High stress, low pay
WORK, WORK, WORK n Kim Clark logs an entry in the docket book while handling phone matters and other tasks while Sgt. Ralph Campbell works on the computer. Photo by Paula Merritt/The Meridian Star
By Sheila Blackmon/The Meridian Star
Dec. 15, 2000
Pay offered to starting correctional officers in Lauderdale County is below what the U.S. Census Bureau defines as poverty level, officials said Thursday.
Lauderdale County Sheriff Billy Sollie advised the board of supervisors at a work session officers were in short supply at the low income level. Some even depend on food stamps to support their families.
The starting pay for correctional officers $15,371 falls below the $16,700 termed by the U.S. Census Bureau as poverty level for a family of four in which one spouse works.
Of 67 correctional officers, 25 are at starting salary. The highest paid correctional officers those who have been employed for six years or more are lieutenants and sergeants. Their pay ranges from $19,635 to $21,840.
Sollie's appearance at the work session came in response to questions posed by District 2 Supervisor Jimmie Smith at last week's meeting about the officers' turnover rate.
A salary study completed earlier this year by a Mississippi State University team from Stennis Institute said employees who have worked for the county longer should receive larger raises. The study seemed to base pay raises on length of service, not necessarily merit.
If supervisors follow that suggestion, few correctional officers will get large raises since the turnover rate is high and most have been on the job for relatively short periods of time.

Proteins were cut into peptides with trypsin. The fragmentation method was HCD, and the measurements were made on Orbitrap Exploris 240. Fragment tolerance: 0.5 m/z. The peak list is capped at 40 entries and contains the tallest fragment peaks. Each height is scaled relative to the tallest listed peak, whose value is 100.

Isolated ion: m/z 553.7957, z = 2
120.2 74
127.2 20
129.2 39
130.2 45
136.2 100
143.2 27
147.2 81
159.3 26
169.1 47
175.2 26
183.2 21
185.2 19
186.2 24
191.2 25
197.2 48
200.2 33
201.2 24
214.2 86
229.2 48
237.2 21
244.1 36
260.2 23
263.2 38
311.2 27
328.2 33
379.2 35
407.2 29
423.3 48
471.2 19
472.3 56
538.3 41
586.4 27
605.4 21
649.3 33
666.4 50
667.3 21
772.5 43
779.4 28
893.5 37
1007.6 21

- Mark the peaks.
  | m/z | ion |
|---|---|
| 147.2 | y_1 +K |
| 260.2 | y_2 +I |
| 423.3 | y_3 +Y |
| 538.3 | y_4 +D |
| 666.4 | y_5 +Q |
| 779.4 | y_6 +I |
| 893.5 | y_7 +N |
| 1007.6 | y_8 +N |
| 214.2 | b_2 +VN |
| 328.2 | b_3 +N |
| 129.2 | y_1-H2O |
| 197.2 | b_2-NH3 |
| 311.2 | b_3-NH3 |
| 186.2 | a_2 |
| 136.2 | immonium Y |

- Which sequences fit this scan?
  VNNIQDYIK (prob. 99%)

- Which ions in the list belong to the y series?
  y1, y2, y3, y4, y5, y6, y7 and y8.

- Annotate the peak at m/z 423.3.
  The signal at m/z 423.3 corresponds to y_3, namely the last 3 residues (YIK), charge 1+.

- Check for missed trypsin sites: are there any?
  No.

The low pay can have consequences, Sollie said. For example, when inmates Zachary Kothenbeutel and John Joseph Thomas escaped through the ceiling of their cell block in March 1999, Sollie said the jail was understaffed. The jail is adequately staffed now, he said, but low pay and high stress are making many correctional officers leave the field completely.
A high turnover rate means the work environment is not stable, a problem also encountered at other correctional facilities. The day Smith asked him about turnover at the Lauderdale County Correctional Facility, Sollie said three officers were terminated and one resigned at the Wackenhut facility in Lost Gap.
With unemployment rates low right now, he said it is not always easy to hire the highest quality employees because they have little trouble finding better paying jobs. While a higher starting salary may not solve all the problems, he said it is probable higher pay would bring higher quality employees.
Sollie said one version of the salary study he saw says correctional officers should get a 2.5 percent raise. With a 3 percent cost of living raise already given in October, Sollie said he is not sure if correctional officers will get another raise at all.
District 3 Supervisor Craig Hitt said supervisors expect to hold meetings with department heads and a conference with MSU officials soon.
He said there are wide ranges of percentage increases and some percentages have come down after supervisors revisited job descriptions. As far as correctional officers, he said it's "a whole different situation there, with the salary and the stress level."
While supervisors had hoped pay increases to be in place the first of the year, it looks like that may not happen.
Sheila Blackmon is a staff writer for The Meridian Star. E-mail her at firstname.lastname@example.org.